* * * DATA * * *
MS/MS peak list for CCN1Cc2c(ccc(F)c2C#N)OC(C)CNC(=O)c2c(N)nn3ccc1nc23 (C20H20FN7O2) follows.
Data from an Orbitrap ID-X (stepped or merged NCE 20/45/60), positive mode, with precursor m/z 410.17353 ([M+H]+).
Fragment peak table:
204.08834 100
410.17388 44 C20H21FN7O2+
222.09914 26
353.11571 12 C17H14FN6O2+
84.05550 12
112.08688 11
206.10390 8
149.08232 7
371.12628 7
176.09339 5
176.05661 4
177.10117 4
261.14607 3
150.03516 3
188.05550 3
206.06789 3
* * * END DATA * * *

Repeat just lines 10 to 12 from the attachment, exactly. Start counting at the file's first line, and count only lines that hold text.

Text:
206.10390 8
149.08232 7
371.12628 7